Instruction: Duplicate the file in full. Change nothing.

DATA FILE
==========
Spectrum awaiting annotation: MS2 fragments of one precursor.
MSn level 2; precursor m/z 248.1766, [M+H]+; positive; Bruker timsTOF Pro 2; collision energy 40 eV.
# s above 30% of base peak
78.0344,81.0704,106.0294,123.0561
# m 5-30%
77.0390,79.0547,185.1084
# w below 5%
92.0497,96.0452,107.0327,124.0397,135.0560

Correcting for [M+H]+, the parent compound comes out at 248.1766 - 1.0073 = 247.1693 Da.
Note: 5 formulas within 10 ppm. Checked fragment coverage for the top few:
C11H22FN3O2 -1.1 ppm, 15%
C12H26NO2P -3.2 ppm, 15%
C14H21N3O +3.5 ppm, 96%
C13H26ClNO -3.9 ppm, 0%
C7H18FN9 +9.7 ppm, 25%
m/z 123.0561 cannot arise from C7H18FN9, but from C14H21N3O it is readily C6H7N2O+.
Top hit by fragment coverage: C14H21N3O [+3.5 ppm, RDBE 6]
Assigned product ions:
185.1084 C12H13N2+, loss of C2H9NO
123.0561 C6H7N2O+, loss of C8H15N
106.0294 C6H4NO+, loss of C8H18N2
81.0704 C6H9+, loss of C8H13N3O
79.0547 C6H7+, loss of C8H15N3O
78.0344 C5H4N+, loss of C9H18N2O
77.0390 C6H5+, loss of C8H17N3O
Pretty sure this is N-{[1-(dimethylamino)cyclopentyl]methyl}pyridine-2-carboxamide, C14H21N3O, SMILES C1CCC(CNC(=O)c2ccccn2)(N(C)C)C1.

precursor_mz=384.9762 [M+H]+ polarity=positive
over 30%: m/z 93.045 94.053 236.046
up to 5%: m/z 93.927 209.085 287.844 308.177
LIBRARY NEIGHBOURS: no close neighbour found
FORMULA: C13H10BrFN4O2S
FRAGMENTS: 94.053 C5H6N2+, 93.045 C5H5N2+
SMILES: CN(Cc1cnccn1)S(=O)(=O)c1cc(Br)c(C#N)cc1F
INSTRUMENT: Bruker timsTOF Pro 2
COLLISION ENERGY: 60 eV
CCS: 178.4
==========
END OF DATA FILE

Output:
Spectrum awaiting annotation: MS2 fragments of one precursor.
MSn level 2; precursor m/z 248.1766, [M+H]+; positive; Bruker timsTOF Pro 2; collision energy 40 eV.
# s above 30% of base peak
78.0344,81.0704,106.0294,123.0561
# m 5-30%
77.0390,79.0547,185.1084
# w below 5%
92.0497,96.0452,107.0327,124.0397,135.0560

Correcting for [M+H]+, the parent compound comes out at 248.1766 - 1.0073 = 247.1693 Da.
Note: 5 formulas within 10 ppm. Checked fragment coverage for the top few:
C11H22FN3O2 -1.1 ppm, 15%
C12H26NO2P -3.2 ppm, 15%
C14H21N3O +3.5 ppm, 96%
C13H26ClNO -3.9 ppm, 0%
C7H18FN9 +9.7 ppm, 25%
m/z 123.0561 cannot arise from C7H18FN9, but from C14H21N3O it is readily C6H7N2O+.
Top hit by fragment coverage: C14H21N3O [+3.5 ppm, RDBE 6]
Assigned product ions:
185.1084 C12H13N2+, loss of C2H9NO
123.0561 C6H7N2O+, loss of C8H15N
106.0294 C6H4NO+, loss of C8H18N2
81.0704 C6H9+, loss of C8H13N3O
79.0547 C6H7+, loss of C8H15N3O
78.0344 C5H4N+, loss of C9H18N2O
77.0390 C6H5+, loss of C8H17N3O
Pretty sure this is N-{[1-(dimethylamino)cyclopentyl]methyl}pyridine-2-carboxamide, C14H21N3O, SMILES C1CCC(CNC(=O)c2ccccn2)(N(C)C)C1.

precursor_mz=384.9762 [M+H]+ polarity=positive
over 30%: m/z 93.045 94.053 236.046
up to 5%: m/z 93.927 209.085 287.844 308.177
LIBRARY NEIGHBOURS: no close neighbour found
FORMULA: C13H10BrFN4O2S
FRAGMENTS: 94.053 C5H6N2+, 93.045 C5H5N2+
SMILES: CN(Cc1cnccn1)S(=O)(=O)c1cc(Br)c(C#N)cc1F
INSTRUMENT: Bruker timsTOF Pro 2
COLLISION ENERGY: 60 eV
CCS: 178.4